Melbourne & Olympic Parks (M&OP) acknowledges the Wurundjeri People of the Kulin Nation as Traditional Owners of the land on which the precinct is located and recognise their ongoing connection to this land, and rich culture. We pay respects to their Elders past, present and future.
The land that now hosts the M&OP precinct has been a gathering place for generations.
Prior to Federation, the area was reserved as part of ‘Government Paddock’, which over time included police barracks, zoological gardens and parklands. In 1909, the area now encompassing Olympic Park was proclaimed Crown Land by the Victorian Government as a “site for the recreation, convenience and amusement of people.” In this period, the area hosted cycling, racing, athletics, wrestling and Australian Rules Football.
In 1933, the Olympic Park sporting arena was established, and speed-car racing joined the roster of events. By 1940, World War II was underway and petrol rationing made motorsports unviable. The arena was demolished in 1946 before significant redevelopment was undertaken to prepare the precinct to host field hockey and cycling events during the 1956 Olympic Games. After the Olympics, soccer, rugby union, greyhound racing, and even equestrian competitions were often held across the precinct.
By 1988, a significant redevelopment was underway to establish a new, purpose-built, multi-venue National Tennis Centre to host the Australian Open, establishing the venues that would come to be known as Rod Laver Arena and Margaret Court Arena.
In 2000, a new multipurpose area (now John Cain Arena) was established, and in 2006 the precinct hosted various events for the Commonwealth Games.
In 2010, AAMI Park was opened, and over the last decade, nearly a billion dollars has been invested by the Victorian Government to redevelop Melbourne Park, securing the precinct as the home of the Australian Open until at least 2044.
Rod Laver Arena
Rod Laver Arena was opened at Melbourne Park in 1988 as part of the National Tennis Centre complex.
Welcoming more than a million people each year, the popular arena is centre court for the Australian Open and hosts a wide range of live sport and entertainment events, from historic grand slam showdowns to world-famous international touring artists.
margaret court arena
Margaret Court Arena was also opened when the Australian Open relocated to the new National Tennis Centre in 1988.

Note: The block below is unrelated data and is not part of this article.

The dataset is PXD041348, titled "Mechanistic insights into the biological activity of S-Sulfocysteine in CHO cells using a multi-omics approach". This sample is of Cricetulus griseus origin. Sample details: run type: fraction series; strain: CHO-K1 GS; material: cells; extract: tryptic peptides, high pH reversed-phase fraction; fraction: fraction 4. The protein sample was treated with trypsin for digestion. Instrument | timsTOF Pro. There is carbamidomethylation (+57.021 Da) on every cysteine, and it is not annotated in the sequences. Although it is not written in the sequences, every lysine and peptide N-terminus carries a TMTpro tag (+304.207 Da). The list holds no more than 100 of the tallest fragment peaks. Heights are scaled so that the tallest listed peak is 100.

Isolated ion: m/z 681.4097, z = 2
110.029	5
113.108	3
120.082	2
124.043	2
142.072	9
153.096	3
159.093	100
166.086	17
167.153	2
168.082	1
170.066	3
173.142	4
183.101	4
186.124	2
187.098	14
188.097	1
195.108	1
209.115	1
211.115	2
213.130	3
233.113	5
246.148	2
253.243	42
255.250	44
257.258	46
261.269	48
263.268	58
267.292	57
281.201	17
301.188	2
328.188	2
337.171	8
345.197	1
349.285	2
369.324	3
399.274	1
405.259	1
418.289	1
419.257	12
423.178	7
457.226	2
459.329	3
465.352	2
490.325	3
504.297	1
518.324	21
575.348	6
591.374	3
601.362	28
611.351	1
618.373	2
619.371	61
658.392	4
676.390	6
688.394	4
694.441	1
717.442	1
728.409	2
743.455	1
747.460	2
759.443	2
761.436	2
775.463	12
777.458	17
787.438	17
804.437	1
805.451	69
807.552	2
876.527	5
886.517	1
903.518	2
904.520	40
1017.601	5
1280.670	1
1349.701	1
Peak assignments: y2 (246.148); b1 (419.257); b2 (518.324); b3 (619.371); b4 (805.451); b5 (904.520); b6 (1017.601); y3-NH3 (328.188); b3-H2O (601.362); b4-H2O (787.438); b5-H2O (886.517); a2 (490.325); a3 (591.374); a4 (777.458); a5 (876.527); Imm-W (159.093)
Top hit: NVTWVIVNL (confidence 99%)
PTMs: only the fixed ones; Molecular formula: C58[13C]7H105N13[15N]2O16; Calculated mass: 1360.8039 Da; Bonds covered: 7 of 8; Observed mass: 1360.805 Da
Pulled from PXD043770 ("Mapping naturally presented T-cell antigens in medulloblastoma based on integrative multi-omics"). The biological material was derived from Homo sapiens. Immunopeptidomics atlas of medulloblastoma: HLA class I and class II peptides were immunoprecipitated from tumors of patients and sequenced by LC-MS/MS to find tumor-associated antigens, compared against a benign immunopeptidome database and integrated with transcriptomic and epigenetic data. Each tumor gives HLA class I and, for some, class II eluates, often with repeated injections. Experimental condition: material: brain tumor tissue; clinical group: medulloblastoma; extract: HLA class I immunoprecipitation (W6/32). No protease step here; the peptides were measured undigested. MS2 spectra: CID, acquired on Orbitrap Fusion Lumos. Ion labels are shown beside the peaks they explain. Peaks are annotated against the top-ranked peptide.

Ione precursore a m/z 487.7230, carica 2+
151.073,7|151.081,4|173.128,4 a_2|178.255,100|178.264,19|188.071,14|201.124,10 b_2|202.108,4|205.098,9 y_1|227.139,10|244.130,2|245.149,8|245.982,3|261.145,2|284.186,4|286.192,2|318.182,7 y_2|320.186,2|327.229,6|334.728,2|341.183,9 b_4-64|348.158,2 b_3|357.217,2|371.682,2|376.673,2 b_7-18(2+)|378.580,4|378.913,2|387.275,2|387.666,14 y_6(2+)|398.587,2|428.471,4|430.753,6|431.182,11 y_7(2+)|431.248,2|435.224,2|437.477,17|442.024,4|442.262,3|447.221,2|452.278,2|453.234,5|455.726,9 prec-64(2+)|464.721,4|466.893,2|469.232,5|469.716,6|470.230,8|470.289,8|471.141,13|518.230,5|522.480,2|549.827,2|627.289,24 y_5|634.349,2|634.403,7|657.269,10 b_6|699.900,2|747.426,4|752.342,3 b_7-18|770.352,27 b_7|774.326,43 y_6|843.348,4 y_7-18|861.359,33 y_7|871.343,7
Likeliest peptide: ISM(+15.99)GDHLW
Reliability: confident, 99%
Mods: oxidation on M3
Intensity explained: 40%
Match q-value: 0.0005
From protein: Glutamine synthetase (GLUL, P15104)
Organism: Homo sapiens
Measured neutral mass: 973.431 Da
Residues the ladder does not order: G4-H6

MCA is known as a versatile venue, adapting to host a range of sporting events (including tennis, netball and basketball), live music and entertainment.
It is renowned for its excellent acoustics and atmosphere, as well as its retractable roof.
john cain Arena
Opened in 2000, this $65 million arena was developed as a flexible, multipurpose venue.
A 250m cycling track, retractable seating and configurable floor plan allow the venue to host a range of events while keeping crowds close to the action.
It plays an important role as a show court for the Australian Open, and regularly hosts basketball, netball and live performances.
The $190 million development of a new rectangular stadium was announced by the Victorian Government in 2006, and the venue opened in 2010 on the site of Edwin Flack Field (named for Australia’s first Olympian).
AAMI Park replaced the Olympic Park Stadium as Melbourne’s home of rectangular sports, with capacity for crowds of up to 30,000.
The new 5,000 capacity Kia Arena is Melbourne’s most exciting new outdoor sports and entertainment venue, positioned at the centre of the Melbourne Park precinct.
Partially sunken into the ground and located opposite Rod Laver Arena, Kia Arena comes to life as a premier show court during the Australian Open, while also offering infinite possibilities for unique events.
centrepiece at melbourne park
The newest chapter in the precinct’s history is unfolding at CENTREPIECE, Melbourne’s most surprising new conference and events venue.
Built on the site of the former Melbourne Park Function Centre as part of the Victorian Government’s near-$1 billion investment in the redevelopment of Melbourne Park, CENTREPIECE is the new epicentre for world-class events.
Olympic park oval
The Olympic Park Oval is located on the former site of the Olympic Park Stadium which was decommissioned following the development of AAMI Park.
The oval provides training facilities for the Collingwood Football Club’s AFL, AFLW, VFL and VFLW teams.
In the late 1800s, this tract of land was leased to William Henry Gosch as a paddock for his company’s horses.
The Gosch’s Paddock oval has long been used by the precinct’s elite sporting teams for training, and is enjoyed by locals as a recreational space.
Originally constructed as the 5,500-seat swimming pool for the 1956 Melbourne Olympics, and since redeveloped to fit a variety of purposes, the AIA Centre is now home to training and administrative facilities for the Collingwood Magpies.